SQL Server Troubleshooting

Database Administrators are responsible for finding out why an issue is occurring or has occurred in their SQL Server database. If you are having any issues related to SQL Server, this blog may help you. In this blog, We are covering some tools that may give you hints about why that issue has occurred and the steps you can follow to solve that issue.

To diagnose an issue, you must first collect information on the issue. You should also go through the log files to determine the type of system error messages and the existing log records that could assist you in diagnosing the issue.

  • The first step to solving an issue is to gather all the facts, like how and when the problem occurs. We need to find out whether the issue is localized to a specific application or its component. We must be aware of when the problem happened and if it is still continuing. Also, We must know the last time the system worked properly. We must determine whether any new changes have been made to the system or apps that could have caused the issue. With all this information, you can start searching for hints that may help us to find out the root cause of the issue.
  • It makes sense to be tested in different environments if you have any of them. If the problem exists in only one environment while working correctly in other environments, then it may be a configuration issue. If not, then the problem may be with the data in the environment. In addition, we may try out different application servers or client machines. Sometimes you may find that the set-up or configuration is causing the application not to work. We have to find all the different options of configuration and document which ones work and which ones don't.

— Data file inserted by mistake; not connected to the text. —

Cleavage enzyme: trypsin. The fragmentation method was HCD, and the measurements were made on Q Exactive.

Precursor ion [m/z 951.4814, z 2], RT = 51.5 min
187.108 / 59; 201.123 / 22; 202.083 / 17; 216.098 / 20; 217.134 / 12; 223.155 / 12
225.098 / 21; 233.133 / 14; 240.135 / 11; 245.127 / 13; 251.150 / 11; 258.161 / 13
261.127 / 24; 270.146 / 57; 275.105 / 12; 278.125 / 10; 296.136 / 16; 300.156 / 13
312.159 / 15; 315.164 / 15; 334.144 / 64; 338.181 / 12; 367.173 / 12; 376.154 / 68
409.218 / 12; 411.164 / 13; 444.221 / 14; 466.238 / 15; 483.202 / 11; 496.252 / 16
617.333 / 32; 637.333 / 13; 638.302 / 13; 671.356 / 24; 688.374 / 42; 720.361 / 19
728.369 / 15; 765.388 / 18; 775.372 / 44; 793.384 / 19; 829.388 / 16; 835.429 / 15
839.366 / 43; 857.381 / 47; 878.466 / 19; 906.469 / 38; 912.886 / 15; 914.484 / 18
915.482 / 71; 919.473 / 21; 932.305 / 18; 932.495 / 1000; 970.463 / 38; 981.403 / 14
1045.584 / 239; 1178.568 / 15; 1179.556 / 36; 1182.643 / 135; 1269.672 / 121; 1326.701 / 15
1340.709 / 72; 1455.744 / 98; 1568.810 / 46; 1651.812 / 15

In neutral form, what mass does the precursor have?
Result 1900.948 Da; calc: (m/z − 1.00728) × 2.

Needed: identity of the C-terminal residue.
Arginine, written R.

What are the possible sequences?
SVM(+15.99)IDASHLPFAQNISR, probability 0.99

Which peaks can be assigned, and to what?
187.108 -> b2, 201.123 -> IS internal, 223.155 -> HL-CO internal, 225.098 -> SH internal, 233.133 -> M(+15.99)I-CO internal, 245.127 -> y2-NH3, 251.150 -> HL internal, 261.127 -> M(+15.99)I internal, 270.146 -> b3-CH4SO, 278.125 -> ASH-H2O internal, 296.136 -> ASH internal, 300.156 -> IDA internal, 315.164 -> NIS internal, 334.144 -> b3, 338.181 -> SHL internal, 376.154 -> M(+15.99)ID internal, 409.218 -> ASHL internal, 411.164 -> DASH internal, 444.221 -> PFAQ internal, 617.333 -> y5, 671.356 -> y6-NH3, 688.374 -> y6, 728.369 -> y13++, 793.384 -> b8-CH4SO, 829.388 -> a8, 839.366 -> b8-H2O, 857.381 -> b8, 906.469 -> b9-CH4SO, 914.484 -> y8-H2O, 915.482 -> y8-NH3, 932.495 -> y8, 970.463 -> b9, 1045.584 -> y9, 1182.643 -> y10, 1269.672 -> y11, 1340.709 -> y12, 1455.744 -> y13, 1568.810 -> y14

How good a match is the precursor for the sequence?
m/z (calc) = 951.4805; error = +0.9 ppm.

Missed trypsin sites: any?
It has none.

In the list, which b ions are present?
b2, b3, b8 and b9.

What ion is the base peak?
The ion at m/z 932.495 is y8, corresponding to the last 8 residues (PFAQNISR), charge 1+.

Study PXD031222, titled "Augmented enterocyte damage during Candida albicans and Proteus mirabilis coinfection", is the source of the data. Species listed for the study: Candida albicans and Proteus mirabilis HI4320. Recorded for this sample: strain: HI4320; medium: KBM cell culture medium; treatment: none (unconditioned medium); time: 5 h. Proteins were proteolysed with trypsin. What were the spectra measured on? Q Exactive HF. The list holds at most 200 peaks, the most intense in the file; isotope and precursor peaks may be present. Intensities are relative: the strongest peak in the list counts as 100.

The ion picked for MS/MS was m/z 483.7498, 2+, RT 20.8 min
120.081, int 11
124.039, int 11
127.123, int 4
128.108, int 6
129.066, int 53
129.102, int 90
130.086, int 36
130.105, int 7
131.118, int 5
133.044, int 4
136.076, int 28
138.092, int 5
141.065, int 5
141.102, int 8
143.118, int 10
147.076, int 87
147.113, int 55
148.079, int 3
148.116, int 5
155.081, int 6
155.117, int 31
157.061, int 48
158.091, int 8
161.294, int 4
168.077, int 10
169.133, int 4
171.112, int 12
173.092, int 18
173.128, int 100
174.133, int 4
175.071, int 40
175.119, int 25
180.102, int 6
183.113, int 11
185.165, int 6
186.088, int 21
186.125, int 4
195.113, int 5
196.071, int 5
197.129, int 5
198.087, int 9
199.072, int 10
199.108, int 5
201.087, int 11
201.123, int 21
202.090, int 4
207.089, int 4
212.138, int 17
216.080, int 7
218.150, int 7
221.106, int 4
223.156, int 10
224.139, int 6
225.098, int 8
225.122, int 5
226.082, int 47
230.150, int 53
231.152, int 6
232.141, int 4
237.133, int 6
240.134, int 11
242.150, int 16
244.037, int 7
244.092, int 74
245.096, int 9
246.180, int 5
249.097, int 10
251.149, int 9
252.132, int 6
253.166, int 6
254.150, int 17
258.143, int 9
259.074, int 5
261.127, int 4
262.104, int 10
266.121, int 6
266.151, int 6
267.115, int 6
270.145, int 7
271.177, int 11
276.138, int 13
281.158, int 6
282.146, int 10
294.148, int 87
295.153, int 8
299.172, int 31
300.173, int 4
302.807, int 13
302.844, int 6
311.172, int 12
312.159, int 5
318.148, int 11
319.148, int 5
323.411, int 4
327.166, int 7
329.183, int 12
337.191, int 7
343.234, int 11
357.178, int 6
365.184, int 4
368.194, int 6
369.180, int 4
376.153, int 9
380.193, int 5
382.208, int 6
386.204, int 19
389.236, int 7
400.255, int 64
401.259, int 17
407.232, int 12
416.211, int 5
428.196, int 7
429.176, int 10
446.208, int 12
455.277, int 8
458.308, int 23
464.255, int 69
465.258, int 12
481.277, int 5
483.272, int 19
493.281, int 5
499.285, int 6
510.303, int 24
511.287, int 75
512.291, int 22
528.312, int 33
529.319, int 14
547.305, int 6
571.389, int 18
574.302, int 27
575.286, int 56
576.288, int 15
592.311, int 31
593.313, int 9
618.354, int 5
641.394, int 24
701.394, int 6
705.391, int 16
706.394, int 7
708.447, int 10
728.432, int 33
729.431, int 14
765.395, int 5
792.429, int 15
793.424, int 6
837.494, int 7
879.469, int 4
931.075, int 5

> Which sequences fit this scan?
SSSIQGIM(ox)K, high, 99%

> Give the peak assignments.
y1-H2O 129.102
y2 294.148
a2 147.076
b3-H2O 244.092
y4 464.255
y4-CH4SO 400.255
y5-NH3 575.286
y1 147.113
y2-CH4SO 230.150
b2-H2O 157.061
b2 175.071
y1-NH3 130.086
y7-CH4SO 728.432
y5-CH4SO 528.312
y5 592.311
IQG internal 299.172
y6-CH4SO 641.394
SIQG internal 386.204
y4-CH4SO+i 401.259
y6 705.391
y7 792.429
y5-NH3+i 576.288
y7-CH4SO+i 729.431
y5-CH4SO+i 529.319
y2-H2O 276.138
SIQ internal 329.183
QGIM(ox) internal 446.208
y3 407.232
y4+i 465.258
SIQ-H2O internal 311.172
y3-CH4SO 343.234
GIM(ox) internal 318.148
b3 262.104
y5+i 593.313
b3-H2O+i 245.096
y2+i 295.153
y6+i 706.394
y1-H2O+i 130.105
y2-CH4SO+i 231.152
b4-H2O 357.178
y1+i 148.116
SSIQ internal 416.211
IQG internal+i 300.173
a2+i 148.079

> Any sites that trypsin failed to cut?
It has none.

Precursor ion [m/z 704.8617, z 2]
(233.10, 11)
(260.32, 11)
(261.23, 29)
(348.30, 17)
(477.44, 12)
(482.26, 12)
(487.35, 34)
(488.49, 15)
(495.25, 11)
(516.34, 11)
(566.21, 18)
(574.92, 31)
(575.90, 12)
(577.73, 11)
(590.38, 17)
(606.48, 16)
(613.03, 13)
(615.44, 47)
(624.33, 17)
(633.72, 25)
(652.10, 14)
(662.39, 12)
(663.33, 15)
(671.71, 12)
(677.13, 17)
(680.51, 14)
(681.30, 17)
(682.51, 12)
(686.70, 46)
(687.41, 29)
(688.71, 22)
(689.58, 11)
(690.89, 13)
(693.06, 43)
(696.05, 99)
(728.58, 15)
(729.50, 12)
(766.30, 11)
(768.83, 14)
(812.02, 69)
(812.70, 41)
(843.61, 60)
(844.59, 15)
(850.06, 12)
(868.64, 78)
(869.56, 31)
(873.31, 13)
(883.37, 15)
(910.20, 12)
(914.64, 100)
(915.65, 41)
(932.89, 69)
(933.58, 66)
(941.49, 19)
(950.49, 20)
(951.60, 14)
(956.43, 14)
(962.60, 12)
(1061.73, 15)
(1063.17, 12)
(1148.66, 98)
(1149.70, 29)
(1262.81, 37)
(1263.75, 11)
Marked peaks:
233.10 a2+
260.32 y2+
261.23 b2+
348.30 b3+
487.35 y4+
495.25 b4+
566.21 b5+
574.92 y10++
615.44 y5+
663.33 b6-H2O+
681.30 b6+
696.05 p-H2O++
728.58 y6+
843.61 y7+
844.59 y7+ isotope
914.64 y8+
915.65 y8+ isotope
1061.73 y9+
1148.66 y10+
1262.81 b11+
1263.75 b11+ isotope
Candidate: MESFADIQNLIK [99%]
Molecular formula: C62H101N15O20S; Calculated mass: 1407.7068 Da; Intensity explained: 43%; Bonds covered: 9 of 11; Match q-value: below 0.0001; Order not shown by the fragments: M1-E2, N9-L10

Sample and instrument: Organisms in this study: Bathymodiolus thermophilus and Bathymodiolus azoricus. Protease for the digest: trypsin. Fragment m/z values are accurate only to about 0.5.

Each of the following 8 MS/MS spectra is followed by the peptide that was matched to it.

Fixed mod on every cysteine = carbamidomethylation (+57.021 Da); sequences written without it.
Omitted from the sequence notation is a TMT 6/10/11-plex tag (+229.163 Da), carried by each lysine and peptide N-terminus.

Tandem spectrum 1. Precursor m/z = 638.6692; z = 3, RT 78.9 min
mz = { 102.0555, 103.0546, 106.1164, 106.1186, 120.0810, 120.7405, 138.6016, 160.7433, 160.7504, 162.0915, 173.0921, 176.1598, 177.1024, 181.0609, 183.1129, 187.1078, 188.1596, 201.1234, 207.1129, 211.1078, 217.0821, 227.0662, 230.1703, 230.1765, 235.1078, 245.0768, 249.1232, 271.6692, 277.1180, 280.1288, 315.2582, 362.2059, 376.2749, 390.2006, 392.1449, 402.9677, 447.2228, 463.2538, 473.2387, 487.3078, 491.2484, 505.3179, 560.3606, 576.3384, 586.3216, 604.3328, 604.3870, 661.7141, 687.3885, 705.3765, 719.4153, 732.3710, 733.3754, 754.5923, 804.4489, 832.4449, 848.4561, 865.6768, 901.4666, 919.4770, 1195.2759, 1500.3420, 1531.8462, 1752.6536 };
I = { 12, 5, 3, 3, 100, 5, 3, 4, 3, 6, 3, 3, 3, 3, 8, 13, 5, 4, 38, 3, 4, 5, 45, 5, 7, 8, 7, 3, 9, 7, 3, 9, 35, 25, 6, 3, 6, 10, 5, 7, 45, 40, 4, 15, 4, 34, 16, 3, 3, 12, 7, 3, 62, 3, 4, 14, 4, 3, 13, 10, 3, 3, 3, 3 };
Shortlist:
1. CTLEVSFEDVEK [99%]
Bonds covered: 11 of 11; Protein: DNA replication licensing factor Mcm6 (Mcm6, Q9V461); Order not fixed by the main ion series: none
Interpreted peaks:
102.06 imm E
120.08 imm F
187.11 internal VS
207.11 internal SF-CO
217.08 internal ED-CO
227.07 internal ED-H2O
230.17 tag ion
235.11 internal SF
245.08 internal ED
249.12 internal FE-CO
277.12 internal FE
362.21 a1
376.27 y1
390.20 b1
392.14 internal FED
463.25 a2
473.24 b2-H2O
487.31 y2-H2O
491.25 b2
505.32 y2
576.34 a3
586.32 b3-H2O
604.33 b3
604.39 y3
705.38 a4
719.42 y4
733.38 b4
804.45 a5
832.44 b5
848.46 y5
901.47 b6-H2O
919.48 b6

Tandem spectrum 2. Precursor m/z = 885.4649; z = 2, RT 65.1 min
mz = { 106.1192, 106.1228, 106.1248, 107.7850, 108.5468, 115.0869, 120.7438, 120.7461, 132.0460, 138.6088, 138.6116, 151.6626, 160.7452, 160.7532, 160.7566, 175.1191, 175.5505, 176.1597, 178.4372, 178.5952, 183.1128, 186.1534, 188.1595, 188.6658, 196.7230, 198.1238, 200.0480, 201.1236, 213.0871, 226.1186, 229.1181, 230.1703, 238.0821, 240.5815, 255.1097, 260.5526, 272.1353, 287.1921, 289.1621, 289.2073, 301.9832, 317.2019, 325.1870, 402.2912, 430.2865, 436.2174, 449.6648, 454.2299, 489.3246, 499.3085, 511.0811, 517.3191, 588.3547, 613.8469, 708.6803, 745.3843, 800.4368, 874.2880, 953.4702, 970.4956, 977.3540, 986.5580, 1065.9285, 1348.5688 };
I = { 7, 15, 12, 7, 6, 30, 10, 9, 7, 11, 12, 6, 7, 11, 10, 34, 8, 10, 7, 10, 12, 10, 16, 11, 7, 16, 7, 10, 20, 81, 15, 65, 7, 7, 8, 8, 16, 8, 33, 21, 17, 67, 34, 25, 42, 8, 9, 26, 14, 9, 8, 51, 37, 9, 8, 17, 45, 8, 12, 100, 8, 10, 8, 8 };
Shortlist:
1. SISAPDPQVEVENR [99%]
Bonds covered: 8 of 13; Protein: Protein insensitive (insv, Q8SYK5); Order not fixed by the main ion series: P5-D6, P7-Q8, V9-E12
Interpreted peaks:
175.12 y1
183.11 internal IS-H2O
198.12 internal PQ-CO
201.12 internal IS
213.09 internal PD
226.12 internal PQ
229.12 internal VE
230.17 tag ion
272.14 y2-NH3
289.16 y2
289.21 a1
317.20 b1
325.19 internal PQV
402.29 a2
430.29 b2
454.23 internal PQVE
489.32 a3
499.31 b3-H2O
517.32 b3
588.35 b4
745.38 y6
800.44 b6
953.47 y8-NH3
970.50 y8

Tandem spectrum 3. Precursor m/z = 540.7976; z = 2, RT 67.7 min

• A log file named "ERRORLOG" is generated by SQL Server. Whenever the SQL server starts, a new ERRORLOG file will be generated. By default, SQL Server retains six old error log files with an associated sequence number. By default, the ERROR LOG file is saved in the folder called "Log" in the "...Program FilesMicrosoft SQL Server..." standard folder structure. Locate the log file related to the time in which the issue occurred for the first time. Check for anomalies in the messages generated by SQL Server. If the SQL server finds any changes or issues, it will be logged in the file 'ERROR LOG'.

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  • To view different logs of the events, you need to use the Event Viewer. Both informative warnings and error events are recorded in the event log. We need to consider all the events that had occurred recently during or before the issue was detected. We must check the "Application", "System" and the "Security" events. 
  • If the default option is enabled, on start, the SQL server starts automatically. By examining the default search information, we can find the type of database changes that could have occurred during the period in which the problem was found. In the log folder 'ERROR LOG', the default trace files can also be found. They are named as "log_xxx.trc", in which xxx is a sequential number. We may open such files using Profiler to view recorded events.
  • Check the Change log of the organization. Change log is a centralized location that indicates all the changes that were made. If the organization does, it will assist you in determining recent changes. This may give us some hints on why that problem is occurring, particularly if the application which has the problem is the one which was recently modified. If the organization dont have a change log, then we may ask the programmer about the last change to the application.